Women, the self-employed, ethnic minorities and the disabled are worst off when it comes to saving for retirement. A panel of experts put forward their solutions to make the UK pensions system fairer.
Based on the numbers who have enrolled, auto enrolment can be celebrated as a success. Six million new savers have since entered the UK pensions system. But what is less well known are the vast numbers who have not qualified for a range of reasons: either because they are too young, too old, or because they do not earn enough in a particular type of employment to be automatically enrolled, Chris Curry, director at the Pensions Policy Institute, tells the audience at Workplace Pensions Live.
According to panellist Mick McAteer, co-founder and director of The Financial Inclusion Centre, five main objectives ought to underpin the UK pensions system:
1) Making sure the maximum number of people get a decent income in retirement
2) Ensuring their incomes are sustainable so that individuals do not fall into or back into poverty
3) Not exposing savers to undue risk
4) Having a pension system that is as efficient as possible
5) Developing a system that is as fair as possible.
”There is a big problem with very few self-employed contributing – less than one in five.”
But the UK pension system does not score well on any of these criteria, says McAteer. He acknowledges that both auto enrolment and the creation of NEST have been steps in the right direction, while efforts have been made to address unfairness in the state pension system, but says there is a “big problem with very few self-employed contributing – [that is] less than one in five”.
For self-employed women, this proportion is even lower, with only 11% of this group saving into a pension. According to him, the UK private pensions system is skewed towards the top two income deciles and is unfair to women, those on zero hours contracts and low incomes.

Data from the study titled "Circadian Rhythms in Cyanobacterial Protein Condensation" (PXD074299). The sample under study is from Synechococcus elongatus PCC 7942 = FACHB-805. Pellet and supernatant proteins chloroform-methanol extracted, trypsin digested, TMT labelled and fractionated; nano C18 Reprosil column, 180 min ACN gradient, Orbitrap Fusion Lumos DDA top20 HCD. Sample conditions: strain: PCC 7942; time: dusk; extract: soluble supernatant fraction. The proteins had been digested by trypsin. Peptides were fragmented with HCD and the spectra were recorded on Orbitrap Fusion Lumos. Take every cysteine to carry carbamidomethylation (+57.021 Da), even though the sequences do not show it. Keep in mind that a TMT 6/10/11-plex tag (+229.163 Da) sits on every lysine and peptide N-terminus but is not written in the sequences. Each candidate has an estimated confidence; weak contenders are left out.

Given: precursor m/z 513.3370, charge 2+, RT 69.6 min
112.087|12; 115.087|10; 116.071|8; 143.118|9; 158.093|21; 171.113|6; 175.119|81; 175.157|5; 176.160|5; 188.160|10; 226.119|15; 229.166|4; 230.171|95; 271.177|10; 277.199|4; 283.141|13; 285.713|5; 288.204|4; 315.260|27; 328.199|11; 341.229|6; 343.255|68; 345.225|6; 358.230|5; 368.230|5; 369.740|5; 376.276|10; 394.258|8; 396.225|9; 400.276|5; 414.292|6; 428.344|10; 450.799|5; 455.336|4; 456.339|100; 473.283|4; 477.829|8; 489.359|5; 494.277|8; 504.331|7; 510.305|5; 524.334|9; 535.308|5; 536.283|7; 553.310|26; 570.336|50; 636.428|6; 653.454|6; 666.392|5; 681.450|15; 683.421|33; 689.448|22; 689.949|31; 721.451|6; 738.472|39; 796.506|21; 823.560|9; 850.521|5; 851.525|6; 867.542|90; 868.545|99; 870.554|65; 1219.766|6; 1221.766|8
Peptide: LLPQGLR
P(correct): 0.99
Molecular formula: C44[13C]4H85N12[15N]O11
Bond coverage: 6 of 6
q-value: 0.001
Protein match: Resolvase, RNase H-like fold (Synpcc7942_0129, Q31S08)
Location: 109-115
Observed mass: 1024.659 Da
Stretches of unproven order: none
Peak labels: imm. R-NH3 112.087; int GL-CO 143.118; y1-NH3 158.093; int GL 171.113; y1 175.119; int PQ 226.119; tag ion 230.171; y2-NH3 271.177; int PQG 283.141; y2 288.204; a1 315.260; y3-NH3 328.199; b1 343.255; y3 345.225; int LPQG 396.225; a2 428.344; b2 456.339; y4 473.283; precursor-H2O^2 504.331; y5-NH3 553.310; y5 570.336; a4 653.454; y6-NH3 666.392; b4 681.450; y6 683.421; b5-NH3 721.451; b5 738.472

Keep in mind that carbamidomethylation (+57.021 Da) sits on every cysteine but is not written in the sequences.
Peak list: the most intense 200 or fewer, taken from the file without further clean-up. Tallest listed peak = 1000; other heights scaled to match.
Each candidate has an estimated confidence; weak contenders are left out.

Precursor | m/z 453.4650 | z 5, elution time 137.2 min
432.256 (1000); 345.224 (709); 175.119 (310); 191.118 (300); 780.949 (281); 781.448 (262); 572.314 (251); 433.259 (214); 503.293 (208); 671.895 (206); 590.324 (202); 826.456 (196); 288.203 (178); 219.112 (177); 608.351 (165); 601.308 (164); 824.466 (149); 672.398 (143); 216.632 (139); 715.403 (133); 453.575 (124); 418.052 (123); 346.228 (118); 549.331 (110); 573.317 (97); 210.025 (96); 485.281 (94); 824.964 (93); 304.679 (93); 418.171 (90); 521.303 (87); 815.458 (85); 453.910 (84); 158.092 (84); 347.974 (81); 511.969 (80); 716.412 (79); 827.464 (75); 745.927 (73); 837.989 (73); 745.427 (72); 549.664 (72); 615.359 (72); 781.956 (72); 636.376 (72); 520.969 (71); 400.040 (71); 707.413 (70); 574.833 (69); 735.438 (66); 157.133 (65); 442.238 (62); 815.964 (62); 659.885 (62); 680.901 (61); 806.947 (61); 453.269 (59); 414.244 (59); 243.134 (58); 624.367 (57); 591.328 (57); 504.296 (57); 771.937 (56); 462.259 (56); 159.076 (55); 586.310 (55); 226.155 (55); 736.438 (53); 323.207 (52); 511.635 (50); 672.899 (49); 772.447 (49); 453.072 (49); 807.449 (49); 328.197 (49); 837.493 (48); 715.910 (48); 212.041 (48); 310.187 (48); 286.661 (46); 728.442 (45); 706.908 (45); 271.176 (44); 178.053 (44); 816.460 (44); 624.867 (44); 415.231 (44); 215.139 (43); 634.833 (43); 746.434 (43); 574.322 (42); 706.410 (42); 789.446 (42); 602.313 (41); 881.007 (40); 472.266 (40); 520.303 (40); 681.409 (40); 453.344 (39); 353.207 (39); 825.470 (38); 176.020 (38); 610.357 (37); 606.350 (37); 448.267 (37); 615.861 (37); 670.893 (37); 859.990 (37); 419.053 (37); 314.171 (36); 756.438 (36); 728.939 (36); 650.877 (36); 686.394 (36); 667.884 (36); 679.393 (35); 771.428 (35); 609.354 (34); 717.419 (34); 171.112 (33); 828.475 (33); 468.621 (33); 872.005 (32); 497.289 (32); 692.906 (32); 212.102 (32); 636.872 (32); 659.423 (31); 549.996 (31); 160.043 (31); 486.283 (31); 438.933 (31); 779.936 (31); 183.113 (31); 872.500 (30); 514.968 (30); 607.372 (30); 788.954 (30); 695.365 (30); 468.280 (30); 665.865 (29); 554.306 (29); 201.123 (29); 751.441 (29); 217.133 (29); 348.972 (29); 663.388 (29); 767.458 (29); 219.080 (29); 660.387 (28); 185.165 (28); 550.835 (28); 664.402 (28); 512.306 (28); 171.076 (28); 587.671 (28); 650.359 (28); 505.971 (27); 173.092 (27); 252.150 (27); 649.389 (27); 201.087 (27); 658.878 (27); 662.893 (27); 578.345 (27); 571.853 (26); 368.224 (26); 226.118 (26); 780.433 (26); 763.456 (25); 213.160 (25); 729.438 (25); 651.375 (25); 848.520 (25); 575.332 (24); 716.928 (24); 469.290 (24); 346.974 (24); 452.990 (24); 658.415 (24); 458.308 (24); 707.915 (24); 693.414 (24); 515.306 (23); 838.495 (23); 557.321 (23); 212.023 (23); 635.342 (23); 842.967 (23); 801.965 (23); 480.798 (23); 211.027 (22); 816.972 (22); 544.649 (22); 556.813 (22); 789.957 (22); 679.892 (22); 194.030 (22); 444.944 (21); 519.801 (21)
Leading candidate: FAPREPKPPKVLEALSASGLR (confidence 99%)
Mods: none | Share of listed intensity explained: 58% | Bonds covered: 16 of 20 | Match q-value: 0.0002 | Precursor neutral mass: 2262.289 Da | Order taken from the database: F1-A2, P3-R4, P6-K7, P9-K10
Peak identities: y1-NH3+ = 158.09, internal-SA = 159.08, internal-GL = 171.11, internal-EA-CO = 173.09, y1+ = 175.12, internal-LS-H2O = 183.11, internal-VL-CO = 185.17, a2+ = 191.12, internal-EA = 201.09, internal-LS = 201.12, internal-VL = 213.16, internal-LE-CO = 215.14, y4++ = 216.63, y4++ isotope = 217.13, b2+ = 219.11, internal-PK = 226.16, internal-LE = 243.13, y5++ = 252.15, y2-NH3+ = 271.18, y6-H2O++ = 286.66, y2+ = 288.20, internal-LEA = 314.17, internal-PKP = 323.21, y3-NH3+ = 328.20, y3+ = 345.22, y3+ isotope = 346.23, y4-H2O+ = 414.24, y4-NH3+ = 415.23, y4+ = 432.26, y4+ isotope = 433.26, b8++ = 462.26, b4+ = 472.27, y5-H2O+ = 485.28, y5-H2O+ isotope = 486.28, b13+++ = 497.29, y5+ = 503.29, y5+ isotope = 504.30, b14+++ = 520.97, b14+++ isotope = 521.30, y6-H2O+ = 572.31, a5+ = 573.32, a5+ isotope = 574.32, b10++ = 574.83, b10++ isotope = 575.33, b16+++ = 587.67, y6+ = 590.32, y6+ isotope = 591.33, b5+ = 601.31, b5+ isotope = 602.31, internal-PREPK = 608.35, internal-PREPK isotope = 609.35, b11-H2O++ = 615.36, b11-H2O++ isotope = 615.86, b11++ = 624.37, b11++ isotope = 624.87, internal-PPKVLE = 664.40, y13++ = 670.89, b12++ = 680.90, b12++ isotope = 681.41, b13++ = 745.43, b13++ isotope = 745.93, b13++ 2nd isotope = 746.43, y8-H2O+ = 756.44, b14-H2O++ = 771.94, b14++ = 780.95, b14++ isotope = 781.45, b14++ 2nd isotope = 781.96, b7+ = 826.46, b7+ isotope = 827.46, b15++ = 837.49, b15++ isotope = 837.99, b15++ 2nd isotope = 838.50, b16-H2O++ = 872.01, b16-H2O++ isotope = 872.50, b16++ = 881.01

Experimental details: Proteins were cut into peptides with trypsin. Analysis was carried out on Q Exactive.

David Fairs, chairman of the Association of Consulting Actuaries, cites a survey by his organisation of how people were enrolled into their pensions and their contribution levels, which found a significant number only contribute the very minimum. As a consequence, those on low pay need to contribute some 60% of their earnings towards their pension fund, rather than the minimum 8% level currently set for the UK, the survey found.
“Contributions have to step up markedly for people to end up with a reasonable retirement pot and have some of the choices people in this room can have,” he says.
As for the self-employed, Fairs believes the government should step in and provide the equivalent of pension contributions they would have accrued were they employed for those earning up to £30,000.
According to McAteer, the main problem for the self-employed is that they simply do not earn enough to save into a pension scheme, while the system has been constructed to fit the needs of people with progressive, predictable careers. This is outdated, as nearly 40% of the UK workforce are in non-standard, non-permanent employment, he says.
Unless the system is designed to redistribute resources, and made more flexible and efficient, unfairness will remain embedded into UK pensions, he adds.
It used to be the case that the gaps for women and those not in high paid work would be filled by the state pension, but today it is designed so that people are only just kept out of poverty, explains Curry. Sixty percent of those who are not in auto enrolment are women, while many are also people with disabilities or in part-time work, he says, adding those who hold carer responsibilities and are working often are not covered because they do not earn enough.
The panel is dubious as to whether the introduction of the new Lifetime ISA (LISA) can address these inequalities. “LISAs still work for people earning £80,000 and above, not the £10,000-£20,000 bracket,” says Curry.